Opposition and dissent in Nazi Germany, 1933-45

  • Created by: ss_
  • Created on: 14-03-18 14:52

Types of Opposition

  • Active resistance - includes acts that were intended to overthrow the regime. Included acts such as attempts to assassinate Hitler.
  • Protest - intended to alter specific aspects of Nazi policy. In this sense, they were not designed to end Nazism or replace Hitler, but rather to lead to specific reforms. Included acts such as strikes, or the actions of the Catholic priests that were designed to end Nazi persecution of Catholic schools.
  • Non-conformity - acts in this category could have had any motivation, or none at all. Included telling anti-Nazi jokes, listening to American jazz, failing to give the Nazi salute or complaining about Nazi rule. 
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Active Resistance

Broadly, there was little active resistance in the period 1933-39. However this is unsurprising as independent organisations were either destroyed or 'co-ordinated' by the Nazis - so resistance was almost impossible to organise. 

The best examples of resistance were the three unsuccessful assassination plots against Hitler that took place in 1935, 1938 and 1939.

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Protest was more common. The Catholic Church remained independent of the Nazi government throughout the whole period of Nazi rule, so it was able to speak out against some Nazi policies.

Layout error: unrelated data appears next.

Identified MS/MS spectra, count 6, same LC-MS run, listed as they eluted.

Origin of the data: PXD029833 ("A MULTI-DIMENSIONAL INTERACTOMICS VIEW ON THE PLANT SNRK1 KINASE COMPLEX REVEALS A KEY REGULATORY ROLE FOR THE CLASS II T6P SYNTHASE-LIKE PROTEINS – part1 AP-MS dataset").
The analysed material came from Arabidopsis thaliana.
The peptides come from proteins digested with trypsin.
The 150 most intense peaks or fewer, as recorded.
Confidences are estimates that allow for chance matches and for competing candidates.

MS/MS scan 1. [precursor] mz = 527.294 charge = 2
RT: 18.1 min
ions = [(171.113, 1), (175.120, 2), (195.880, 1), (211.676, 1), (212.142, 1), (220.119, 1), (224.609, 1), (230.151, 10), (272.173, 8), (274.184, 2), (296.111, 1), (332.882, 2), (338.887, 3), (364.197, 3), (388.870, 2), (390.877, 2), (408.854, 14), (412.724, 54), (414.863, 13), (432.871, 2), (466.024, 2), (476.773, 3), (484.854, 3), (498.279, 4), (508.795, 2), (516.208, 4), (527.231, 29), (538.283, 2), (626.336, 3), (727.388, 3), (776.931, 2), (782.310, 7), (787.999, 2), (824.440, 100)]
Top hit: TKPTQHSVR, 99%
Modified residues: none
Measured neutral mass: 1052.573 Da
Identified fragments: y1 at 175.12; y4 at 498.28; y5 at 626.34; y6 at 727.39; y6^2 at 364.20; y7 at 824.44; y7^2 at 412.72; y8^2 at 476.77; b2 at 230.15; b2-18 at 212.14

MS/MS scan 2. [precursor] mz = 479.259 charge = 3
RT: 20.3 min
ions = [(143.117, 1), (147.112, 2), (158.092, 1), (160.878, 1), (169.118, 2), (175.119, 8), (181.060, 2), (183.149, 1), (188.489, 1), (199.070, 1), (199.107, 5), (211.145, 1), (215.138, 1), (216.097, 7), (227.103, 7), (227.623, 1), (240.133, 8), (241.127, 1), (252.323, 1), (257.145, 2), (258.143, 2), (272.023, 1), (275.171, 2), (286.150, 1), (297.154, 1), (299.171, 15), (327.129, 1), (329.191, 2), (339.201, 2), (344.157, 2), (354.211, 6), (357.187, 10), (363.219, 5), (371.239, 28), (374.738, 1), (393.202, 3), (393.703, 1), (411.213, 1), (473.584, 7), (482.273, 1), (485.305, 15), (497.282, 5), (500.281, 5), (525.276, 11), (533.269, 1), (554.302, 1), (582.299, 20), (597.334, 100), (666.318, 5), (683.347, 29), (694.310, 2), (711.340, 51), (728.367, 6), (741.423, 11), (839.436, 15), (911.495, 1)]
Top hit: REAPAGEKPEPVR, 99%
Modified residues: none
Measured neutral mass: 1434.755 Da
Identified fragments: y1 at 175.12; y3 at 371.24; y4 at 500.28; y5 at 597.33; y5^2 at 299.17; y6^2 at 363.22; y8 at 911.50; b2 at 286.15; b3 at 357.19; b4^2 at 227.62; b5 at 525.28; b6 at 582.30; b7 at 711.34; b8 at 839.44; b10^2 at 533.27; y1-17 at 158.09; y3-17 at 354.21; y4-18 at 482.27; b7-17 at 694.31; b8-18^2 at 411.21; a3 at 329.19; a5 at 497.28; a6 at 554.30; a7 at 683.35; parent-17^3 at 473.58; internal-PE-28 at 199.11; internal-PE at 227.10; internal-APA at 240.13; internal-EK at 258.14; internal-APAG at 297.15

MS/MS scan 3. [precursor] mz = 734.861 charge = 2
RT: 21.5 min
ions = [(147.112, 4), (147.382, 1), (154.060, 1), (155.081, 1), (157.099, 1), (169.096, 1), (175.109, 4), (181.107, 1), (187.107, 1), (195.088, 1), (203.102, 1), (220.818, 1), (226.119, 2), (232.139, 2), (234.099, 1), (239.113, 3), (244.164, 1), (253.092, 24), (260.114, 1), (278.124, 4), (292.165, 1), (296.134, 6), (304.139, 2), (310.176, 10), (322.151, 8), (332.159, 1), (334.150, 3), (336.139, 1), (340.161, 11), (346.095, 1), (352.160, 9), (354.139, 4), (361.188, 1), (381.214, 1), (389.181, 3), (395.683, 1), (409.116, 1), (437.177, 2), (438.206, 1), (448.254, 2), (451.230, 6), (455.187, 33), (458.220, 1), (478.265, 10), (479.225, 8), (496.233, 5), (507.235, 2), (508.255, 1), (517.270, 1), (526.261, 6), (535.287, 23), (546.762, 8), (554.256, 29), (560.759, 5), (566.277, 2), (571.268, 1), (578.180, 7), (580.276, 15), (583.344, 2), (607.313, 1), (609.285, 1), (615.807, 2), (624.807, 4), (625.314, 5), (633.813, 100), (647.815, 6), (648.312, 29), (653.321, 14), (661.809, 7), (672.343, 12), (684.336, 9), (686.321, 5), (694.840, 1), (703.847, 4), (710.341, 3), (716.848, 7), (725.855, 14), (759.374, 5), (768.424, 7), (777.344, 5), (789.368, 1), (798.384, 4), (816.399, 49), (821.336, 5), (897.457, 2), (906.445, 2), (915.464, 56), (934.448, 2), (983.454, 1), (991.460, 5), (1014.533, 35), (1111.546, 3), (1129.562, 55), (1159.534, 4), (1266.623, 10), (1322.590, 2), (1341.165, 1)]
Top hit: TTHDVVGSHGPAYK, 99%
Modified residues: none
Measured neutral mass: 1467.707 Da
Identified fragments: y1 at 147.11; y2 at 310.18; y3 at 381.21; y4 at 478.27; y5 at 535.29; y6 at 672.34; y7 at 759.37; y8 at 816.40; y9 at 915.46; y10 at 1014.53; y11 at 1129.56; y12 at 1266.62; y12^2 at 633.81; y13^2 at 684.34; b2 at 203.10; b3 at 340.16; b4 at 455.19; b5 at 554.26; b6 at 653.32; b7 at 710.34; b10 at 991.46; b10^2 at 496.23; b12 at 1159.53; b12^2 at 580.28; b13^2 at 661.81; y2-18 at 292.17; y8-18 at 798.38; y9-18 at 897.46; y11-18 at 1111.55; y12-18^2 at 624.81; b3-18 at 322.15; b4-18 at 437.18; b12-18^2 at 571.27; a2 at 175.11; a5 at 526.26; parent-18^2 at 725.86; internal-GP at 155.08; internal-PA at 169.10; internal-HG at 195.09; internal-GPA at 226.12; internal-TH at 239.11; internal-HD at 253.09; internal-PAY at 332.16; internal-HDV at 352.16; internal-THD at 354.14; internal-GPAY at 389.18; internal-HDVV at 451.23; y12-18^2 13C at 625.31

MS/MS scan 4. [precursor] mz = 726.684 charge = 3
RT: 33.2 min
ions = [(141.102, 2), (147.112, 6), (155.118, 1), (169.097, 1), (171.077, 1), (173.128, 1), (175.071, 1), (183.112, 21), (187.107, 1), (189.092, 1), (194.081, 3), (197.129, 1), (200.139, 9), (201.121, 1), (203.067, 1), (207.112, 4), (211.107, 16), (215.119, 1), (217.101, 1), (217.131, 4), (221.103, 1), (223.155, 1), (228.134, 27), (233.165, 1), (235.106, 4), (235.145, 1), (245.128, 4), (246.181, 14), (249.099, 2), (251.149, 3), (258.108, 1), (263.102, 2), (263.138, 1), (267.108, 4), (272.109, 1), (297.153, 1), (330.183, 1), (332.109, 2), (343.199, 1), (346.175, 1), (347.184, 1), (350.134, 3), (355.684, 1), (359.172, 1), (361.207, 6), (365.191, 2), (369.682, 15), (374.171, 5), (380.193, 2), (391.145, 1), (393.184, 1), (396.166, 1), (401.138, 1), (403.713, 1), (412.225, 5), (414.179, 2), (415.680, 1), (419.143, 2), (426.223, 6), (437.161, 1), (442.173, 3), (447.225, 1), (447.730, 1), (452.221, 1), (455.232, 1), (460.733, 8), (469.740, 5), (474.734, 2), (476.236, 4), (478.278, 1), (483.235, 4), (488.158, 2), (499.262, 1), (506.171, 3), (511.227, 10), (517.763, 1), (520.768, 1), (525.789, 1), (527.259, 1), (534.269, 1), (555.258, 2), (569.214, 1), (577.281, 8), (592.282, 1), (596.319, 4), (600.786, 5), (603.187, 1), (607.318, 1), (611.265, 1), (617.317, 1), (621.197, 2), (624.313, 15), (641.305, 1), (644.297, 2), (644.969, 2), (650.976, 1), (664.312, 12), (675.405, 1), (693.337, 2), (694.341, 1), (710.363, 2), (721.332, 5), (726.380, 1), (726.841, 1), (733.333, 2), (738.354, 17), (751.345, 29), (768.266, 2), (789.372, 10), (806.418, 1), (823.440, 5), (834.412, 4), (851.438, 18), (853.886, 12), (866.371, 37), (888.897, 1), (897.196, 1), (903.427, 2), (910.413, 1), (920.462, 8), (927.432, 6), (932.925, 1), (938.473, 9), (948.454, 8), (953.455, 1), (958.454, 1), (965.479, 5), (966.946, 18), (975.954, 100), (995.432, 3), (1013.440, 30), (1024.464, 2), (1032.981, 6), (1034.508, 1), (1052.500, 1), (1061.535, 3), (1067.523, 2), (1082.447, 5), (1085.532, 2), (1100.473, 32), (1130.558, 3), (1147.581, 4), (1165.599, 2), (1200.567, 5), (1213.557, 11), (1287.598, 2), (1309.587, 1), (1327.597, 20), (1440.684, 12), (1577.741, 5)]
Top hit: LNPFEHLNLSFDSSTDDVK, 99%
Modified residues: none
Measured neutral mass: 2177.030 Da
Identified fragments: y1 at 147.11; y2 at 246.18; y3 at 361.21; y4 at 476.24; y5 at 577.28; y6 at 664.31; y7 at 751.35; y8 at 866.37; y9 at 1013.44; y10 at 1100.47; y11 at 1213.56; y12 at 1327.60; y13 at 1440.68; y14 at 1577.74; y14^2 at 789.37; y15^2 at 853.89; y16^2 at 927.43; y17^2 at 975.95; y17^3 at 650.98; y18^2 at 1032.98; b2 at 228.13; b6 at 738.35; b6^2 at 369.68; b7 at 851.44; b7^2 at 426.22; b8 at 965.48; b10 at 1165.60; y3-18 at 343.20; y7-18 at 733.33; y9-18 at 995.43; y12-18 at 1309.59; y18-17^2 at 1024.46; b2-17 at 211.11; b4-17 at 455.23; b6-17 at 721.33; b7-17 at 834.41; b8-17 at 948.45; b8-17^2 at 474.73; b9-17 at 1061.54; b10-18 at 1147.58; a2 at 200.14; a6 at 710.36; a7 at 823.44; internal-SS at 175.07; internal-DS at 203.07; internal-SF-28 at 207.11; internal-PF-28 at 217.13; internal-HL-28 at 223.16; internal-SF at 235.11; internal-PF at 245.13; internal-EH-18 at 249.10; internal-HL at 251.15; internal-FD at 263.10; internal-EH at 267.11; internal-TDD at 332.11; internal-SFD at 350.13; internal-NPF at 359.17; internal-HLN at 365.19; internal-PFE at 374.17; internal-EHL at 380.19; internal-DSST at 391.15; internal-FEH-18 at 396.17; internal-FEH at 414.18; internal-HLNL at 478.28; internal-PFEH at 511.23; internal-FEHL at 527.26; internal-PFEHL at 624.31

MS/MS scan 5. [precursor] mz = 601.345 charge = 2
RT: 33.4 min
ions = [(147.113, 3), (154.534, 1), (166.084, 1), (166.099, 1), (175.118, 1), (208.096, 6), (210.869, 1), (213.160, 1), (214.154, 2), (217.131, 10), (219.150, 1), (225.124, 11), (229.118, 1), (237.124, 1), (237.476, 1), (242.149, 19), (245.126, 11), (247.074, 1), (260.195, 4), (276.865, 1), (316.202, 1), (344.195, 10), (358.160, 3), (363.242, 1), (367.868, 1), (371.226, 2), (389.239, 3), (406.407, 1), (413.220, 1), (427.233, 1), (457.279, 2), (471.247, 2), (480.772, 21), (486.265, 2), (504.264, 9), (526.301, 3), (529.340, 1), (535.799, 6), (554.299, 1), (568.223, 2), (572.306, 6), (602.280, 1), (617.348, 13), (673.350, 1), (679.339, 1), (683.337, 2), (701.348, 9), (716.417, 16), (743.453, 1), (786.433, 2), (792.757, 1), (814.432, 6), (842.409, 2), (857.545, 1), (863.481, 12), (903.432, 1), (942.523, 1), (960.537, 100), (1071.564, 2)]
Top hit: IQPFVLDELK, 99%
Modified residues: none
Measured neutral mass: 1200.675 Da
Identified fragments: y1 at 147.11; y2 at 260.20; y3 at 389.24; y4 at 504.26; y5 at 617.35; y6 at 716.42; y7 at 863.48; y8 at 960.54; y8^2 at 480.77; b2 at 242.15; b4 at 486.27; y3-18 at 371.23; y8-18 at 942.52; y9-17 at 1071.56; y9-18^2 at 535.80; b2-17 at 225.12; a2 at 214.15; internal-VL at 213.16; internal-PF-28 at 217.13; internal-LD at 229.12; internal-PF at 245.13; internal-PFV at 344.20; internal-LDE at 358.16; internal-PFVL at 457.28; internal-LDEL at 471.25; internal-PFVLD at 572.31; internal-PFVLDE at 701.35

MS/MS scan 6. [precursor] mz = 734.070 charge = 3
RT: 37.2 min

For example, they protested over gov attempts to censor/control Catholic newspapers. Catholic protest won an important victory regarding the rights of Catholic schools in 1935, reversing the gov decision to ban crucifixes from classrooms. Also, Bishop Galen of Munster protested against the Aktion T4 'euthanasia' programme which made the gov publicly back down.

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  • Non-conformity was remarkably widespread
  • It should be remembered that small acts such as greeting a Jew on the street or refusing to give a Nazi salute took enormous courage because acts like this risked arrest
  • Swing Youth - middle-class young people listened to jazz, jazz had been banned since 1935, the ** were prepared to take action against jazz fans e.g. two Jutta and Inga Madlung were sent to a concentration camp simply for owning recordings of jazz
  • Edelweiss Pirates - loosely organised, aged between 14 and 17, known to ambush members of Nazi youth organisations and beat them up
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